Animal Warmth No 64, a minimal installation of only carbon filament bulbs, timed movements of light, and composed sound, startles, perplexes, and entrances visitors. The term "animal warmth" had a brief flare as a serious concept in music criticism in the early twentieth century, particularly in describing music by such composers as Ernst Bloch and Arnold Schoenberg. It is now a witty phrase used by composers of non-melodic, atonal modern and contemporary music, usually electronic or computer generated, when they want to soften and humanize a section of their piece.
Self described "builder, composer, and performer interested in the poetics of gesture, effect, and performance," Ali Momeni, now Assistant Professor of Art at Carnegie Mellon University in Pittsburgh, PA, holds a doctoral degree in music composition, improvisation, and performance with computers from the Center for New Music and Audio Technologies at UC Berkeley. He has been creating various iterations of the serial artwork Animal Warmth for several years, exhibiting them most often in group exhibitions arranged by such venues as the Almost Cinema Festival at Vooruit in Gent, Belgium. For the first time at The Sculpture Center, Momeni has been able to show Animal Warmth alone in a separate room which has allowed a significant expansion of its presence and impact.
With a fourteenth century multi-voiced choral piece as the background, Momeni has composed computer generated music that selects notes from the singing and turns them into atonal sounds that are linked to the light bulbs. Each two bulbs in the line of sixty have a sound associated with them. Flashing with light that also warms the bulbs, they ring with a unique pure tone as they come to life and fade out. With real-time software, the music and lights express a never-ending, never-repeating variety of moods. These moods span synchrony and asynchrony, phasing, rhythmic correspondence, and trickery. The bulbs' frequencies shift with the tonal and luminous moods of the installation.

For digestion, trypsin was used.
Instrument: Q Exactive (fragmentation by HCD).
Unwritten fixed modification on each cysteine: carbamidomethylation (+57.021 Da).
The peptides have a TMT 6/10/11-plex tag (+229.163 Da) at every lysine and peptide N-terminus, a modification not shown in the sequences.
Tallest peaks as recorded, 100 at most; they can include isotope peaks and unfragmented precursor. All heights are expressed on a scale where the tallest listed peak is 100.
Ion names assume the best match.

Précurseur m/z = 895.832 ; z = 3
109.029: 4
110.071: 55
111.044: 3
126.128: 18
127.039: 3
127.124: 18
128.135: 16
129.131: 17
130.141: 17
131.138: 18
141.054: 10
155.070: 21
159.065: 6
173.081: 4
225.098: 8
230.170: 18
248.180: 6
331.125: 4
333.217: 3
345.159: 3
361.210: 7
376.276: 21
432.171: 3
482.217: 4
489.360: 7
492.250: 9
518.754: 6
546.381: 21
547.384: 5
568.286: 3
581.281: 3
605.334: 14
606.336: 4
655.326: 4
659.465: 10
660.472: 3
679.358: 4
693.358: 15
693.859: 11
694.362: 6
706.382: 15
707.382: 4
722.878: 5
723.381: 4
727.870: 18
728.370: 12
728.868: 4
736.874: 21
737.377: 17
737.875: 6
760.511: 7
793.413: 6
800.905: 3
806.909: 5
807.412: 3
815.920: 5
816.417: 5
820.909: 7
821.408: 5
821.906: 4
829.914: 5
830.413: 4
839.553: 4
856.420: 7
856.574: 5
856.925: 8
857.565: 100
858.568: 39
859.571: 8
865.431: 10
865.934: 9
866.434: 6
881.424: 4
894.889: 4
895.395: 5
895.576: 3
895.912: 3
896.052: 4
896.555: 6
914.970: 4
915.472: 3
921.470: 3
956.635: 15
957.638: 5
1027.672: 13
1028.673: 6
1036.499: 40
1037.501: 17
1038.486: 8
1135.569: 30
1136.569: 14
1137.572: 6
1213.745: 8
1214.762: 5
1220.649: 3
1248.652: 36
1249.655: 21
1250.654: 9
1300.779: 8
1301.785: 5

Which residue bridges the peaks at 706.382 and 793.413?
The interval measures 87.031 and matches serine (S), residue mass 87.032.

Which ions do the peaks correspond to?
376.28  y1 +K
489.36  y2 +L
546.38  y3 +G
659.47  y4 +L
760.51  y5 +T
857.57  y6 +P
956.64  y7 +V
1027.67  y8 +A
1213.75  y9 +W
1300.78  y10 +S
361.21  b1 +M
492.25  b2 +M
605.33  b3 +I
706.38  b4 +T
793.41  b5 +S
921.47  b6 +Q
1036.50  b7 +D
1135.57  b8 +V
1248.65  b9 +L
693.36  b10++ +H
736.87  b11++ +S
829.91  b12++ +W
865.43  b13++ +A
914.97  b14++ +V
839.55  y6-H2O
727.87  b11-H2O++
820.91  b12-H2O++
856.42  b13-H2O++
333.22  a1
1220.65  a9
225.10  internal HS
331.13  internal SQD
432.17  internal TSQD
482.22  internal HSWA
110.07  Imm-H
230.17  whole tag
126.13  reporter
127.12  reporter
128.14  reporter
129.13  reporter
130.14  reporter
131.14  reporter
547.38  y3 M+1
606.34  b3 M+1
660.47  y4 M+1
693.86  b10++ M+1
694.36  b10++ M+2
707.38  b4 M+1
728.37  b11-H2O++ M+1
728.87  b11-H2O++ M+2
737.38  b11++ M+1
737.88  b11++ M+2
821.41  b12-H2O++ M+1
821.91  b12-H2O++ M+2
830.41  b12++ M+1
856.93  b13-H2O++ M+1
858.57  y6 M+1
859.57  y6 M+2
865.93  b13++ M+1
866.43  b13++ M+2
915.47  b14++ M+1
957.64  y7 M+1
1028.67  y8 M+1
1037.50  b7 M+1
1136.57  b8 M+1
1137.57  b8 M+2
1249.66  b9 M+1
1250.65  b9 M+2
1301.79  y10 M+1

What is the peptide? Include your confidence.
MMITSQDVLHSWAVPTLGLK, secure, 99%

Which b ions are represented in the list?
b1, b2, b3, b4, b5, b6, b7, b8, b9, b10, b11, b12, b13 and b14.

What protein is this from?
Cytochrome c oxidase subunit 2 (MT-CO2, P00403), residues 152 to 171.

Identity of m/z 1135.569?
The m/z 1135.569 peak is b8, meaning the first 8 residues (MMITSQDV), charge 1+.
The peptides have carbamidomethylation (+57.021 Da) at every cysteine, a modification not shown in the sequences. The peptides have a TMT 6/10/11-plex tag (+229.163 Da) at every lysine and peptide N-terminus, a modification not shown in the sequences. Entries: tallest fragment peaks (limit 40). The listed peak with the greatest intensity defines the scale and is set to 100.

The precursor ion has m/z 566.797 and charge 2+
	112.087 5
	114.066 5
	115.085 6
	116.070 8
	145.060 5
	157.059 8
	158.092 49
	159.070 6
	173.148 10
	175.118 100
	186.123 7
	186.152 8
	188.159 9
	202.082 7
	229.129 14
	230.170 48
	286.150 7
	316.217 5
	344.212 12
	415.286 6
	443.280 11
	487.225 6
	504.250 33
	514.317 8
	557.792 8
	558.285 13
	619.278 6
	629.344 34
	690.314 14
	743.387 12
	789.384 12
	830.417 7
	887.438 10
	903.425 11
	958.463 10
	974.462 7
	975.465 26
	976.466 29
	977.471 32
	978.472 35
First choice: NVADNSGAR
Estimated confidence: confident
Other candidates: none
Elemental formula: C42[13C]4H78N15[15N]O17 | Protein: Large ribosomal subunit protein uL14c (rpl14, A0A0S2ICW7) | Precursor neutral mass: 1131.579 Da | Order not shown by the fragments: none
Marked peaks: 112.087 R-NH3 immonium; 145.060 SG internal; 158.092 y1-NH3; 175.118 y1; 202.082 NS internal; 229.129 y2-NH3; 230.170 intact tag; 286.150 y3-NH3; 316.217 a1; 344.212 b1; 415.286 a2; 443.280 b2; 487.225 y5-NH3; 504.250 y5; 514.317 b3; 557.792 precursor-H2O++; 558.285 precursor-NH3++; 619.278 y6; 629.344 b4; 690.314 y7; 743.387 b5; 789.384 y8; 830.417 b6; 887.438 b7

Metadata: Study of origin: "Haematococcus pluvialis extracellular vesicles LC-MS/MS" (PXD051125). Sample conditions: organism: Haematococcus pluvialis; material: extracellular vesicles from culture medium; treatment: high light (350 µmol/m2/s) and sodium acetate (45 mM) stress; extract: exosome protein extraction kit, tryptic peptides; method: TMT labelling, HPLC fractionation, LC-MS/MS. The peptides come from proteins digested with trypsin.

With music highly evocative of such giants as John Cage and Elliott Carter, Momeni's Animal Warmth series can be seen as a take on certain composers and artists, from the Russians Alexander Scriabin and Wassily Kandinsky to Walt Disney, who were deeply interested in a sort of synesthesia that reveals the relationship between color and sound. Scriabin actually built a primitive color keyboard and wrote notation for lights and colors. Kandinsky's paintings were highly theoretical embodiments of timber, pitch, and volume. The opening movement of Walt Disney's Fantasia used animated line, shapes, and colors to portray the music. Momeni has lightly and deftly moved these somewhat obsessive concerns into the contemporary arena of expanded media.
about the artist
Ali Momeni is a builder, composer, and performer interested in the poetics of gesture, effect, and timing. His work makes use of all manners of technology to explore the social lives of objects and their embedded performative qualities. His creative output ranges from kinetic sculptures and sound installations, to urban interventions and music theater performance. Momeni was born in Isfahan, Iran, and emigrated to the United States at the age of twelve. He studied physics and music at Swarthmore College, completing his doctoral degree in music composition, improvisation, and performance with computers from the Center for New Music and Audio Technologies at UC Berkeley. He spent three years in Paris where he collaborated with performers and researchers from La Kitchen, IRCAM, Sony CSL and CIRM. After four years as an assistant professorship in the Department of Art at the University of Minnesota in Minneapolis, where he directed the Spark Festival of Electronic Music and Art, and where he runs an urban projection collective called the MAW, Momeni began teaching in the art department of Carnegie Mellon University in February 2012.